On-the-Go Browsing Changes Content Organization Expectations
Trimming down screen size also means trimming down content. Mobile site users are typically viewing things on the go, so they are scrolling rapidly and skipping over overwhelming chunks of text.
Even if your mobile site does adapt the text size to meet mobile device dimensions, consider how many times a person would have to scroll to get through all of the information on a typical desktop webpage. As the number of scrolls increases, the attention span of the average user decreases.
Essentially, information that isn’t seen quickly is likely to become information that doesn’t get seen at all. ’
Mobile site developers have to focus content organization around getting the most eye-catching and critical information available as soon as possible, in as few words as possible, while still getting the message across.
Imprecise Touch Inputs Requires Larger, More Obvious Navigation
Even someone who is an avid user of their mobile device will likely prefer a mouse over touch inputs when completing website tasks beyond reading.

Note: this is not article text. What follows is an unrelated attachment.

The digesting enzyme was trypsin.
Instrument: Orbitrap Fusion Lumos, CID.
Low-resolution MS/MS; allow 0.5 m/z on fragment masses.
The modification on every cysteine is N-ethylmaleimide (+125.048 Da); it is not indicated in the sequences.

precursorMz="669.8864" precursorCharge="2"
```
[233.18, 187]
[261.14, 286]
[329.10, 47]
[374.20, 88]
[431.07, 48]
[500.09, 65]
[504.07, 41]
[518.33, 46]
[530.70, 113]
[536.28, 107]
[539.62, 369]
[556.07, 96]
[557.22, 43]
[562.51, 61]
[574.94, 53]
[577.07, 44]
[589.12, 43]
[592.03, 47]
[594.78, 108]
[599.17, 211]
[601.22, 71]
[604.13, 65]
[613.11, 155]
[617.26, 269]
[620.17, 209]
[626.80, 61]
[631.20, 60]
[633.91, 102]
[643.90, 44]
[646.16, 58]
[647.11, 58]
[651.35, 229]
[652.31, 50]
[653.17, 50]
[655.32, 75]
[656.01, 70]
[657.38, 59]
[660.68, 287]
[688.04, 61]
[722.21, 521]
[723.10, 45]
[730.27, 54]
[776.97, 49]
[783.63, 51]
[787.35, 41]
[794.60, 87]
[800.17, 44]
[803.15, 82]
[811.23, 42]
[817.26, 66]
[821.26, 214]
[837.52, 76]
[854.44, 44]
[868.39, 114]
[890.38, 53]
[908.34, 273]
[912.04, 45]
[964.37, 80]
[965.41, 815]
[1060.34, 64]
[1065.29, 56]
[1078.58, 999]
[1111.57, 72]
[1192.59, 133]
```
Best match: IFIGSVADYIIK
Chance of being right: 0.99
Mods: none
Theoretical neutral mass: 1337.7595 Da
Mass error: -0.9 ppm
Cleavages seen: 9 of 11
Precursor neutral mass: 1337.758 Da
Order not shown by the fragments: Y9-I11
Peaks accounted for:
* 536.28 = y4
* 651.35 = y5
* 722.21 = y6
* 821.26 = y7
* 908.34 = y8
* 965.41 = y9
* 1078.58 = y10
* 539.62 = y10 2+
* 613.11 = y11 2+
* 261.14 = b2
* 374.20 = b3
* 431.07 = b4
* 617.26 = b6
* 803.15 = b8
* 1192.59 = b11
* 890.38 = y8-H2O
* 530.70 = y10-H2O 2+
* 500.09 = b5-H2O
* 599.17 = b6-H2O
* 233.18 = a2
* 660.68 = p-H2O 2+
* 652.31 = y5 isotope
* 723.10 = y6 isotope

For example, hyperlink buttons have to be prominent and visible, versus on a desktop, where selecting tiny text links is easy. Clicking on a small section of text, especially those surrounded by other text links, can cause visitors to jump to unwanted pages or sections of a page. This contributes to why the bounce rate on mobile is 10% higher than on desktop sites.
Additionally, mobile sites don’t have the multitasking luxury that desktop sites do. For example, when looking up a phone number on a desktop site, it’s easy to have the information visible while typing it into the phone’s keypad. On the other hand, Mobile sites require touch-to-call functionality, otherwise forcing users to swap back and forth between apps to complete the call.
Your Site Should Do It All
No matter what platform or device your visitors are using, you want your site to work every time someone stops by. If you’re lacking a fully functioning, user-friendly desktop site and a robust mobile site to match, you’re going to face the virtually impossible task of reaching 59.5% of the global population who use the internet– A massive 4.66 billion people.
That’s why NATIV3 has been honing our team’s skills to tackle any development project. We have a professional track record of helping our clients build, launch, and maintain both desktop and mobile sites that boost your brand and drive your traffic.
Let’s set up a consultation! Fill out the contact form, and we’ll be in touch ASAP.